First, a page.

1. Identification - The Presence-Less Layer - which provides open access to India’s Aadhaar digital ID database to allow financial institutions to instantly verify any Indian citizen as a customer, digitally and biometrically.
  2. Verification - The Paperless Layer which creates a secure ‘digital locker’ of documentation for every individual which can be stored and easily retrieved to enable paperless know-your-customer (KYC) and signing.
  3. Transactions - The Cashless Layer which creates a set of inter-operable electronic payments systems to enable instant payments between banks, individuals (via their mobile phones) and government agencies.
  4. Security - The Consent Layerwhich provides a modern, digital, and secure way for individuals to share their personal data (or choose not to) with various stakeholders, to ensure privacy and prevent abuse.

While each layer is ‘owned’ and managed by different regulatory agencies, all layers are fully-integrated with each other and are provided on an open access basis for companies to build tools and platforms to drive financial inclusion, by making it simple and efficient to open bank accounts (particularly in hard-to-reach rural areas), make real-time digital payments (with the UPI currently processing c.6.6 billion payments worth c.US$130 billion monthlyvi , and allowing for rapid credit checks on loans.

The current India Stack, its key building blocks, and the financial inclusion use cases it has enabled are a critical ad elusive driver of the success of the programme.




The next challenge is to deepen participation. Despite this rapid progress, over 900 million Indian adults are still not fully participating in the financial system. Despite the rapid growth in bank accounts and digital payments, the penetration of other financial products such as credit, insurance and financial investments remains very low compared to other major economies, thereby inhibiting economic participation, wealth creation and growth, in particular for the poorer population segments. Clearly, that could be a function of the low income and resulting priorities of the population (that is, basic sustenance needs) but the lack of participation also limits the ability of this population to break out of the poverty trap (for example, secure their first mortgage to buy their first property).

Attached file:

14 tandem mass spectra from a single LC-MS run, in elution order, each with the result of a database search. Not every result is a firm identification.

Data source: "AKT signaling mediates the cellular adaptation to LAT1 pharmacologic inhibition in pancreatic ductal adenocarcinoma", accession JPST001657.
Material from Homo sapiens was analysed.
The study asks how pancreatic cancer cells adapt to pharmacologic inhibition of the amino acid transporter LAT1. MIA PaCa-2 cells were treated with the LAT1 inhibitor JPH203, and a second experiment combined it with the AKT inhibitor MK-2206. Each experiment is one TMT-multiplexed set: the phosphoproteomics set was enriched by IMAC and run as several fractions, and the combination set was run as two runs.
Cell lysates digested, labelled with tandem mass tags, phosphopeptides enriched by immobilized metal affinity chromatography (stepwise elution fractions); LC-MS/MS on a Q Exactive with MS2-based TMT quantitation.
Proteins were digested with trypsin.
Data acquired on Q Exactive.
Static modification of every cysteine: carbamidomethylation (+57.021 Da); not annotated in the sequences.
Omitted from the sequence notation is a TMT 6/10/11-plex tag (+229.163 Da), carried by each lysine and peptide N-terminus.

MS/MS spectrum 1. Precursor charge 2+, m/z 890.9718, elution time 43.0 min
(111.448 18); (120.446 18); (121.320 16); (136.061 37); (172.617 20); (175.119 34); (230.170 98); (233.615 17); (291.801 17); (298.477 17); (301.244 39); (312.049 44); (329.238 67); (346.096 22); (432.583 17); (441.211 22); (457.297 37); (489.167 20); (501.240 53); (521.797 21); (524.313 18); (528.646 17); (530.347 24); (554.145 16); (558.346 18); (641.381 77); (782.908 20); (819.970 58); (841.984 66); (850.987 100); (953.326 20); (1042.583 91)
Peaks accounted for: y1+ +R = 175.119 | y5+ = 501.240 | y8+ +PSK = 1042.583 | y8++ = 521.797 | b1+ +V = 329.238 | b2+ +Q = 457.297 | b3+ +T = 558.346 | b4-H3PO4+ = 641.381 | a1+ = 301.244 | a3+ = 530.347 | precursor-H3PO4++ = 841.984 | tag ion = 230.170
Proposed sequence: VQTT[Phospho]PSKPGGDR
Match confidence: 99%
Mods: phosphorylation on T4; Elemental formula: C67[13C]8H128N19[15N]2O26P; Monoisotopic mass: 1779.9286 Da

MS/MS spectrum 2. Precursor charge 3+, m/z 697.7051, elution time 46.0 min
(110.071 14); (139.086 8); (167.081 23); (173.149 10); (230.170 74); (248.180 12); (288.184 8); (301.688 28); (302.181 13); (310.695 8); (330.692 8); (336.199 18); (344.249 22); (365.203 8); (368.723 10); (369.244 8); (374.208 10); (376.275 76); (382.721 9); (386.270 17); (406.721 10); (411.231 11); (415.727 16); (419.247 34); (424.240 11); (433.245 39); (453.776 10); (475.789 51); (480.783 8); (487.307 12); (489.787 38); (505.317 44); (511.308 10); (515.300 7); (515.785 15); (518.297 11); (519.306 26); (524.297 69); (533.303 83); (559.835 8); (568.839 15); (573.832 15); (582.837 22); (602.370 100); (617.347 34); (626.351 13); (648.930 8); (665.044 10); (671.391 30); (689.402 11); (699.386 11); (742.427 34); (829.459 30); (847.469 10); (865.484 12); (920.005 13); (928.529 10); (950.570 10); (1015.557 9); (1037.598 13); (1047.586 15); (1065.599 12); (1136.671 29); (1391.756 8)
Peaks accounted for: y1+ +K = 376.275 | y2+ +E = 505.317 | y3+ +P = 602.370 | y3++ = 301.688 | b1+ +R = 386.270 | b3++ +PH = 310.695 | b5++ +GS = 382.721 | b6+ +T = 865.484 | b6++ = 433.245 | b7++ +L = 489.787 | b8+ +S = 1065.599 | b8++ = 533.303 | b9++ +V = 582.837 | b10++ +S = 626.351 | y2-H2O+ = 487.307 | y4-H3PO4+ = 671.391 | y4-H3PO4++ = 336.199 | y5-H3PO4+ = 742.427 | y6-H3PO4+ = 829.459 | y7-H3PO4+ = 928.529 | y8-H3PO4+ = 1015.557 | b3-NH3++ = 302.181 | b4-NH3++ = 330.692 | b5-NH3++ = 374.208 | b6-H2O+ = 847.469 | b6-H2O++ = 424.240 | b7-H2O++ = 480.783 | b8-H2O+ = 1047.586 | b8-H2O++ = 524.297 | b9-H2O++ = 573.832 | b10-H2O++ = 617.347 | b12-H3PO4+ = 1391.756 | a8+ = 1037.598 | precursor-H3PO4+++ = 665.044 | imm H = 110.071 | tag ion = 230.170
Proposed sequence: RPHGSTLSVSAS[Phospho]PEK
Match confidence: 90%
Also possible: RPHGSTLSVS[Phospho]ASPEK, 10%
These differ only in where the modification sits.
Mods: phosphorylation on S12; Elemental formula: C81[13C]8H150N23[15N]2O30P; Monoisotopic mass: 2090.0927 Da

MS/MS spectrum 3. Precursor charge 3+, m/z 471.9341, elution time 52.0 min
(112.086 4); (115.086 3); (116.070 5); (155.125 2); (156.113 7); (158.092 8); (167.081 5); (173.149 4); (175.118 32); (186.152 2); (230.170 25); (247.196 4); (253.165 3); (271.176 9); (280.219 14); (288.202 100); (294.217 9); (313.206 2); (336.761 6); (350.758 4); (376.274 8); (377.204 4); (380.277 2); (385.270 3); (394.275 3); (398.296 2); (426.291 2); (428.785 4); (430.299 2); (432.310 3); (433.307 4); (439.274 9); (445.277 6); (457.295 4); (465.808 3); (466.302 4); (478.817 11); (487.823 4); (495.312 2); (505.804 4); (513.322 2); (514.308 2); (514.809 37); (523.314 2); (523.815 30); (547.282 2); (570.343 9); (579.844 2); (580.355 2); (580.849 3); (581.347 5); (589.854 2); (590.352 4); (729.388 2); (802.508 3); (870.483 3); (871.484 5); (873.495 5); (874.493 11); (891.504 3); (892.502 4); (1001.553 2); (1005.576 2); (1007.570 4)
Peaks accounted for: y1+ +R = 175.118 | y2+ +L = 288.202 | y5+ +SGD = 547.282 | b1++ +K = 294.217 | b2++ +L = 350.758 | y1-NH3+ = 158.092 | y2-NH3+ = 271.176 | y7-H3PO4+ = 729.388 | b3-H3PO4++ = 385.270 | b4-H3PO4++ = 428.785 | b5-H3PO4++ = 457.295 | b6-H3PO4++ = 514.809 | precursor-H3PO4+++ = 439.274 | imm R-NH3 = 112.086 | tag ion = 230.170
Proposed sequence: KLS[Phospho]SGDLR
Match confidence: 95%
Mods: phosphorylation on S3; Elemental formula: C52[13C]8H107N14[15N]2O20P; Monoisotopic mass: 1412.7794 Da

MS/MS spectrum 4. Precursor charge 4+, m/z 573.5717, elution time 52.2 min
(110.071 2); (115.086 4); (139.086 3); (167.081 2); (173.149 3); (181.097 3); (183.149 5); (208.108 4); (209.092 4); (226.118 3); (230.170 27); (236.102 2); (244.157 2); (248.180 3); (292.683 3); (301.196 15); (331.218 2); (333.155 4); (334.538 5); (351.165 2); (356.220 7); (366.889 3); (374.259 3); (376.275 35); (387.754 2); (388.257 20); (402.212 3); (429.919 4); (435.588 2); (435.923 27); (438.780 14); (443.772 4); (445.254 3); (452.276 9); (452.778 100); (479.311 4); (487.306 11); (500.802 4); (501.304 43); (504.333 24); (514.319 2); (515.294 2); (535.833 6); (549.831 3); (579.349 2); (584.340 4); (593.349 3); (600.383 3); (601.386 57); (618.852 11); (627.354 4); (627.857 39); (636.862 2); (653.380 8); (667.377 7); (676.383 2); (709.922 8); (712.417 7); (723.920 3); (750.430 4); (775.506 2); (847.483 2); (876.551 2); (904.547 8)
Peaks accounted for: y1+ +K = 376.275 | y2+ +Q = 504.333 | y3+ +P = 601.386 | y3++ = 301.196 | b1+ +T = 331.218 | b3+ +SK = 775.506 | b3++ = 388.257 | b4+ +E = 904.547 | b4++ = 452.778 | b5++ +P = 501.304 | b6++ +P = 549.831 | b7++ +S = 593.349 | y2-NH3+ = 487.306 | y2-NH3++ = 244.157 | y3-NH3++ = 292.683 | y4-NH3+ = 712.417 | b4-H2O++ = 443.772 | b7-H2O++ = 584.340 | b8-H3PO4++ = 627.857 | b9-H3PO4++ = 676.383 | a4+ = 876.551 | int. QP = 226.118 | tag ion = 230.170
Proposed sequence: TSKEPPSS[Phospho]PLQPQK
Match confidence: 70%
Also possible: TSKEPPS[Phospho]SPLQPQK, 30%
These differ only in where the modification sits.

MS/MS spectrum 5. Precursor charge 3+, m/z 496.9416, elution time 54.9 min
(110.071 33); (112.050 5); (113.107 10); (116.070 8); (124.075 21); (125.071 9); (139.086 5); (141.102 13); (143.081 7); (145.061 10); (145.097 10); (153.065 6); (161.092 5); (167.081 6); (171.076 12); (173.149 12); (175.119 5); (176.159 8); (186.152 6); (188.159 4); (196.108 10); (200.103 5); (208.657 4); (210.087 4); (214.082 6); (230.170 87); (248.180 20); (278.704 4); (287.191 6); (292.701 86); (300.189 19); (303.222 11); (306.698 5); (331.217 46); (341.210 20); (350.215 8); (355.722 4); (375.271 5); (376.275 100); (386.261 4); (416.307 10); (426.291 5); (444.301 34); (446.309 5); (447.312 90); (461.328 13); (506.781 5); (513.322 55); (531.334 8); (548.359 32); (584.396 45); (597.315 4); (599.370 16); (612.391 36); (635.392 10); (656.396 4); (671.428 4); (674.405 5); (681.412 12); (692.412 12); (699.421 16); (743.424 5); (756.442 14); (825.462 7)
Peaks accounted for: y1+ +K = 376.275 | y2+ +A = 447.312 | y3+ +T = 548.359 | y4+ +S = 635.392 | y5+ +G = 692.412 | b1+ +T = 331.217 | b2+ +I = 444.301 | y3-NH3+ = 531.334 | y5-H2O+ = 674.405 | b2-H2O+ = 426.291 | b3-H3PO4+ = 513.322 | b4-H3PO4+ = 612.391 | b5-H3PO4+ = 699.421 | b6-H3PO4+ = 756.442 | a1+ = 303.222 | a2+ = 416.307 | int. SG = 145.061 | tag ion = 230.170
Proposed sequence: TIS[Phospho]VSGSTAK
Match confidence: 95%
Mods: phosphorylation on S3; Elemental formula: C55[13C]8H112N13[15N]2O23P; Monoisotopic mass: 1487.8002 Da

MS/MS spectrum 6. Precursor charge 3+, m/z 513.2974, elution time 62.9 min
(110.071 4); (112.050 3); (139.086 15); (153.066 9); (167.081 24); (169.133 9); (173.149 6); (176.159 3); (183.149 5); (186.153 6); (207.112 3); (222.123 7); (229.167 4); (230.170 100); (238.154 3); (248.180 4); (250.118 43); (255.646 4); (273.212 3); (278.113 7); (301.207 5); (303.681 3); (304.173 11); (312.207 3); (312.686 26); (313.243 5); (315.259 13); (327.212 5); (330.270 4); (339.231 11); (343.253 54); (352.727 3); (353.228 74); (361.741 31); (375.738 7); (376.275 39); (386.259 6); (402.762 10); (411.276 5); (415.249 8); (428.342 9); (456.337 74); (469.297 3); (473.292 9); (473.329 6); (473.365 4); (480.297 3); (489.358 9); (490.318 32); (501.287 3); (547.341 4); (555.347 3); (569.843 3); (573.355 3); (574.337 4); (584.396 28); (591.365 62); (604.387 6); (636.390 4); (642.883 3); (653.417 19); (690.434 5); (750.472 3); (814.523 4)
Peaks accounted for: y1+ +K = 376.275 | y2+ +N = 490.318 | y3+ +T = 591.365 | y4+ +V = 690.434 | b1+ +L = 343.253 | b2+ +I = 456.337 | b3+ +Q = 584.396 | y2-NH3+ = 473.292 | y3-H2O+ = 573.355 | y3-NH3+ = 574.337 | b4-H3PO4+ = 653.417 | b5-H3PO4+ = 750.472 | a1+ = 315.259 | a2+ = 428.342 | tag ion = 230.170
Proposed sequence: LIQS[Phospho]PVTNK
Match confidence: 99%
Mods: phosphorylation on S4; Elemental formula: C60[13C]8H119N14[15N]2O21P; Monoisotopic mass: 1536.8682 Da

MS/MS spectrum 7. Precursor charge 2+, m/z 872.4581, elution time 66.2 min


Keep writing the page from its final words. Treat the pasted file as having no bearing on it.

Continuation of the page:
A more comprehensive view of the level of participation by the Indian population in the financial system reveals the scale of the challenge at hand:

  • Starting from the bottom, 22% of the country’s population (c.235 million adults) are ‘non-participants’ who still do not have a bank account.
  • A further 27% of the population (c.287 million adults) are ‘inactive participants’ who have bank accounts, but are not using them, for various reasons.
  • And a further 37% of the population (c.389 million adults) are ‘semi-participants’ who are using their bank accounts and digital payments but little else, lacking access to formal sources of credit or other financial products, and typically reliant on informal credit from usurious local moneylenders.

Together, this adds up to over 900 million adults, or nearly 90% of the adult population that is still operating on the margins of, or completely outside, the country’s financial system and formal economy.

And it leaves only 13% of the country’s population (c.134 million adults) who are currently ‘full participants’ in the financial system, operating active accounts and access to formal credit and other sophisticated financial products. Full financial inclusion, where the individual participates in the economy by accessing credit, insurance and savings products is effectively accessed by this small subset of the population and is closely correlated with India’s wealth distribution; only c.8% of the population has more than US$10,000 of household wealth, a basic starting point to ensure economic stability, risk-taking and entrepreneurship.




For India to realise its famous “demographic dividend”, the accessibility and affordability of formal credit, insurance and modern savings and investment products needs to be expanded on a mass scale to bring their penetration in line with other large modern economies (while continuing to scale digital payments and bank account penetration).

The benefits are clear and compelling, and include:

  • Access to formal credit is critical to lower the cost of capital and enable asset creation and investment in housing, small businesses, and consumption;
  • Access to insurance against death, and also serious health issues, crop failure, floods and natural disasters is key to providing the poor with the risk-taking ability to participate economically, and